1media/one-a-onemag-v10n05~0001_thumb.jpg2020-06-29T11:55:11-07:00Alexis Bard Johnson9328ae6a5985e503ee2cbc8a82cadb50636ac23d370891plain2020-06-29T11:55:11-07:00ONE Magazine coverONE Incorporatedone_c2011-001_b09Courtesy of ONE National Gay & LONE National Gay & Lesbian ArchivesKMONE Magazine front cover, volume 10, number 5, May 196220120501160641-0700ONE National Gay & Lesbian ArchiColl2011-001 ONE Incorporated recordsAlexis Bard Johnson9328ae6a5985e503ee2cbc8a82cadb50636ac23d
12020-06-29T12:08:15-07:00Week 10 (June 29, 2020)2plain2020-06-29T12:08:53-07:00This illustration appeared on the cover of ONE Magazine twice—first in 1956 and then in 1962. The later cover is almost identical to the earlier one but for three changes: the address appears in the black space at the lower right where the price was, the price moves to the top right and has doubled from twenty-five to fifty cents, and the two words, “At Home,” have been added in capital letters. The line-drawn illustration places the viewer on the outside of a building looking in. Two individuals, one man and one woman, each wearing black tops, converse near the windows. Behind them, there are several people, all drawn in silhouette, attending to a bookcase and standing by some files and a calendar. With the logo for the magazine plastered on top of this drawing, it seems we are looking at a workspace at ONE. The illustrator invites the reader to see “behind the scenes,” just as the cover acts as an invitation to turn the page and read the contents of the magazine.
As an art historian, I look at the different elements of an image to understand how shape, form, line, technique, pattern, color, and composition affect the representation of the subject matter and what the image expresses or conveys. So, the addition of the words “at home” and their positioning on the cover is intriguing. The issue offers no explanation, but their placement just below the image supports their function as a title, like any title one might see below or alongside a work of art. This prompts some questions: Does the title refer only to the place pictured or is it being used to describe the entire magazine? And, if this is “home,” whose home is it?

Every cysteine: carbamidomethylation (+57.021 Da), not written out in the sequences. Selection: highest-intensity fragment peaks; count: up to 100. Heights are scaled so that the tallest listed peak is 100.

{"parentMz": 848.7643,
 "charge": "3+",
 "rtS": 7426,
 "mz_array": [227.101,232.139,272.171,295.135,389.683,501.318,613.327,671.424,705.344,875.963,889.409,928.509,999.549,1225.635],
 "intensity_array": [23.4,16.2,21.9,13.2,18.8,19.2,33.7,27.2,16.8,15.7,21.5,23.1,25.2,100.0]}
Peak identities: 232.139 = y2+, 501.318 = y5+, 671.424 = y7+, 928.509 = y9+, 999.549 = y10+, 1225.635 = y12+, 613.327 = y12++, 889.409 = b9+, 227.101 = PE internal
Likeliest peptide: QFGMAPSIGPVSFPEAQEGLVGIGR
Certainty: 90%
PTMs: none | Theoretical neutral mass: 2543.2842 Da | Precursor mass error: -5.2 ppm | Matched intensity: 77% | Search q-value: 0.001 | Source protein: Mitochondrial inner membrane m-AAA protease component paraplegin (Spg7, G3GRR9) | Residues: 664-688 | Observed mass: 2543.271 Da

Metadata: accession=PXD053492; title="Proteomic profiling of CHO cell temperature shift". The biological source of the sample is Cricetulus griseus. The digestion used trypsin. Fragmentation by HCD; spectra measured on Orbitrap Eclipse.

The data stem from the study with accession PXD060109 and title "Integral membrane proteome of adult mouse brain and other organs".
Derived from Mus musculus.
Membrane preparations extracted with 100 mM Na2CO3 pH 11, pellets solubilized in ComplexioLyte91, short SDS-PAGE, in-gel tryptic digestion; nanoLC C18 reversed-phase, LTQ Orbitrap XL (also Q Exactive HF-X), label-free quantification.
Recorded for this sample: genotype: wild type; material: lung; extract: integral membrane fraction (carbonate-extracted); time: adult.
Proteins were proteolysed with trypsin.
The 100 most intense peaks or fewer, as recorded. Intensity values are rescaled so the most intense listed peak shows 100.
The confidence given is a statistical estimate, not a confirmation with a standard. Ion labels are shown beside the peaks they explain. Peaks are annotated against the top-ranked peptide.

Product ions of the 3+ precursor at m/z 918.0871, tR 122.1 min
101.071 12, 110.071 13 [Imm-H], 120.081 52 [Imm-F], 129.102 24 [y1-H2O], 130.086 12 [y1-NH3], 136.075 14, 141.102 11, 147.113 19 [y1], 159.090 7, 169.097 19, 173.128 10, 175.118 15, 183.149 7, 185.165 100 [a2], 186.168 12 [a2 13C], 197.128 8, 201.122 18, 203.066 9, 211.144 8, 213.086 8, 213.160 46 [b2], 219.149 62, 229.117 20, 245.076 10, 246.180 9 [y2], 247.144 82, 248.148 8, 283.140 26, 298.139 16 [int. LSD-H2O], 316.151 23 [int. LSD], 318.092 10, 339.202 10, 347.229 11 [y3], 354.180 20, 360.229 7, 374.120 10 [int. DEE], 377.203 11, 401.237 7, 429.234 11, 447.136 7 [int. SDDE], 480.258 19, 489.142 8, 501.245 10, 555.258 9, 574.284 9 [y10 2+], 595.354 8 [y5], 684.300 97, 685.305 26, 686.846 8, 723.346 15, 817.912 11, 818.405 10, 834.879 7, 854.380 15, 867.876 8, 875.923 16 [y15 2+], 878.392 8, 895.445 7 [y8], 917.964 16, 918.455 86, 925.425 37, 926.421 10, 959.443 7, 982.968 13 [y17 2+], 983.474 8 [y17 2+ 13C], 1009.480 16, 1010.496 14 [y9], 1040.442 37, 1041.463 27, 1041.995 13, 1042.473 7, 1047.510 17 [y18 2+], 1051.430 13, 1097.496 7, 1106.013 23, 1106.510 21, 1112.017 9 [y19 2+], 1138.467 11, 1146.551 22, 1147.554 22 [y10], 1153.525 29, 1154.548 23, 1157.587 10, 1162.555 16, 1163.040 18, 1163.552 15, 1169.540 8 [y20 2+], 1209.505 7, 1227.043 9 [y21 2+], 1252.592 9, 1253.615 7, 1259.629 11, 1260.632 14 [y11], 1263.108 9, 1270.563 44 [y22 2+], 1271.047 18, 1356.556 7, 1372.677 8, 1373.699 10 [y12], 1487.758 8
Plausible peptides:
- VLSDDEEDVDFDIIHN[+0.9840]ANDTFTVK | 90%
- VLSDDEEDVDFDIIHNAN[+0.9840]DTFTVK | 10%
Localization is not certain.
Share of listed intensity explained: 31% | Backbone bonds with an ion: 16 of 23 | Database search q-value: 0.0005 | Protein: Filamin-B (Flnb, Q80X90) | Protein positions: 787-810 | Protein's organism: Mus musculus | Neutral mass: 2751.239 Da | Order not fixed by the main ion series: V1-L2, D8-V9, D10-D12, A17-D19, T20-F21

ONE Magazine began publishing in 1953. In addition to being available on newsstands, it was sent through the mail in plain brown envelopes. The enclosure was to ensure privacy, as there was much fear of being outed. Once procured, though, the magazine could be read and enjoyed in a safe location. Despite these precautions, circulation of One Magazine was delayed several times by the U.S. Postal Service for review of potentially obscene material. Most notably, in 1954, postal officials deemed one issue too obscene to distribute. ONE challenged the Post Office in court and lost the first two rounds before those decisions were overturned by the Supreme Court in a 5-4 vote in 1958. ONE, Inc. v Olesen ruled that describing the love between two homosexuals was not obscene and was protected under the First Amendment right to free speech. The magazine could continue to publish, be disseminated and arrive, via the postal service to the homes of its subscribers.
The juxtaposition of image and text on the 1962 cover serves as a reminder of how gay and lesbian magazines functioned differently from mainstream magazines, especially at that time. The magazine—the content, the news, the letters—created a community, or a sense of belonging or home. Especially for those writing in from small towns with no out population, the pages of the magazine and the contributing individuals provided a sense of home and connection. For some it was the idea that a world or place existed that was safer for them to be themselves than where they lived, and for others it was an extension of their daily lives.
This may have been the sentiment that the drawing’s creator, Eve Elloree, a pseudonym for Joan Corbin, meant to convey. She illustrated ONE Magazine as an editorial staff member from 1953-1954 and was the art director from 1954-1963. She and her partner Irma “Corky” Wolf (better known by her pseudonym, Ann Carll Reid) were both influential in shaping the direction of the magazine. Running her drawing again as a cover with the addition of the words, “At Home,” Corbin seems to offer this image as an inside look at what for her was home and suggest that it could be home to anyone who read the magazine.